The Portuguese Bullfight
In high school I was an avid reader of Ernest Hemingway, whose novel The Sun Also Rises and nonfiction book Death in the Afternoon describe the Spanish bullfight, but I never actually saw a bullfight when I did a study abroad program in Madrid in high school. Many years later in Barcelona I saw a demonstration calling for a ban on bullfighting because of its cruelty to animals.
Like their neighbors on the Iberian Peninsula, many Portuguese enjoy watching bullfights. Among them is our old friend Luis Capucha, who grew up and still lives in one of the country’s most avid bullfighting towns, Vila Franca de Xira. V.F. Xira is part of the Ribatejo, an agricultural region north and west of Lisbon known for raising cattle, and while now considered a suburb of Lisbon, it’s a town with a long and illustrious history — not only for bullfighting but also for resistance to the 48-year-long fascist dictatorship. Bullfighting and left-wing political activism may make strange bedfellows, as participants in the Barcelona demonstration may attest. But both are rooted in the history of this region in Portugal and speak to a tradition of community solidarity.
The Portuguese bullfight differs from the Spanish bullfight in several significant ways. The first is that in Portugal, the animal is not killed in the course of the fight. While the carrying out of the vanquished animal’s carcass in Spain has helped to fuel opposition to the sport, the Portuguese bullfight is not without its cruelties. The bull does not necessarily want to fight. [Note: When I sent a link to Luís, he disagreed with this statement, responding,
The bulls’ will to fight is genetic. It’s the result of centuries of breeding. For this reason, calves butt heads soon after they’re born. It’s their instinct. And when they fight, it’s to kill their enemies. No two bulls are alike and some show more “bravery” than others, but all bulls of this line distinguish themselves from other bovines by that desire for combat. This is what they say to the bullfighters, that bullfighters “speak with the bulls” and challenge them “eye to eye.” (translation mine)
That said, the first of the six animals that I saw did not seem to understand why he was there, proving, I suppose, that some bulls are smarter than others and/or show more fight.] But in all cases men on horses spear the bull with sharp brightly-colored lances to rile him up and motivate him to charge the brightly-clothed young fighters. And in the end, the creature ends up in the same slaughterhouse as his non-fighting herdmates.
As my daughter wrote in her seventh grade play, “We can’t eat our fellow animals. Become a vegetarian!”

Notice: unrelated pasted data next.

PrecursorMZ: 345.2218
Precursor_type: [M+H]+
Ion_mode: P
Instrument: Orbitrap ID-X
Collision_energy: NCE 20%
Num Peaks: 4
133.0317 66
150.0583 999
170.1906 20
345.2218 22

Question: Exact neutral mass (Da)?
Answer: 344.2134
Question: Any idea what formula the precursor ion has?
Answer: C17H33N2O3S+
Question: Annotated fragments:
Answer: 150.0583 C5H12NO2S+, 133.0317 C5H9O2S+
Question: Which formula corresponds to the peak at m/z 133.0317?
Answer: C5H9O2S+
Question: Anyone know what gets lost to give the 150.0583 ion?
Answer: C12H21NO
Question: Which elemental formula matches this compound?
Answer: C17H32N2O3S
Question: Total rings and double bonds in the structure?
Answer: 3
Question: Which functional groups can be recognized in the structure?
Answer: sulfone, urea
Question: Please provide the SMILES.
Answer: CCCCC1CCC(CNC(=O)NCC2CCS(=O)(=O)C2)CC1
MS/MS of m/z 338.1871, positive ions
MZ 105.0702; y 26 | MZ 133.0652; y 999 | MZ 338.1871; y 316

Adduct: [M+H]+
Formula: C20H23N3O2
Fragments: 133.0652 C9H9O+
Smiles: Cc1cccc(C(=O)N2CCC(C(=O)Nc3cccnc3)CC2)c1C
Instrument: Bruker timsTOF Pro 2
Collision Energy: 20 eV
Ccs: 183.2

The second difference is that in Spain, bullfighting is primarily an individual display, where the matador provokes, evades, tires, and finally kills the bull. In the bullfight that I saw in V.F. Xira, it was a team event [Luís pointed out that it isn’t considered a sport in Portugal and Spain in that competition among humans isn’t the principal purpose, but rather the confrontation of man and beast]. First the horsemen pierced the bull. Then the lead bullfighter used the cape to engage him in the elaborate “dance,” the common image of the bullfight. Finally, the lead bullfighter induced the bull to charge, grabbed him by the horns, and held his head while the rest of the bullfighting team wrestled the creature to a standstill. Victory came when another member of the team grabbed the “broken” bovine’s tail and followed him around the ring. There were two teams and six bulls, and each team fought and wrestled three bulls, with the winner — the team with the best form and teamwork — announced at the end. And teamwork, the ability of the young men to work together, was key. The fight that we saw was no contest. The local young men from V.F. Xira bested a team from near Setúbal so hapless that they needed seven tries to wrestle a feisty Bull #2.
Luis explained that most of his colleagues at the university, and most people in general, don’t like bullfighting and/or don’t understand it. He, in turn, is a bullfighting fanatic. The fans of the sport meet in clubs called tertúlias, scattered around the town, where they enjoy food, drink, conversation, and videos of classic bullfights. One of the more amusing videos was a Portuguese riff on the reality show “Jackass” where often-drunk locals and tourists tangled with bulls let loose in the streets. (Pamplona, Spain is hardly the only place where this happens. Other communities in Spain and Portugal, southern France, South America, and even India host a running of the bulls.) Occasionally, the tertúlia TV is turned to a soccer match, but this is a rarity. In Vila Franca de Xira, bullfighting is king.
The bullfighters were all young men in their late teens and twenties. One from the visiting team announced before the sixth heat that his father — a former bullfighter — sat in the audience. The father who stepped up to embrace his son looked no older than 50. Watching these brightly clad young men grab the bull by his horns and pile on to stop him, I visualized bored teenagers in dirty work clothes standing in the fields, calling “touro, touro, touro” and daring animals that weighed more than half a ton to run at them.
I’ve lived all my life in cities and suburbs, but friends who’ve grown up on farms describe “cow tipping,” several kids waiting for a cow to fall asleep on all four legs and then running up to her and knocking her over. It’s not a nice way to treat an animal, but it’s how kids entertained themselves when there wasn’t much else to do. Taunting bulls in the fields added a whole lot of danger, and I imagine that is how the sport of bullfighting came into being — a collective and competitive pastime rooted in the economy and history of a region where people didn’t have many resources except each other and the natural world around them.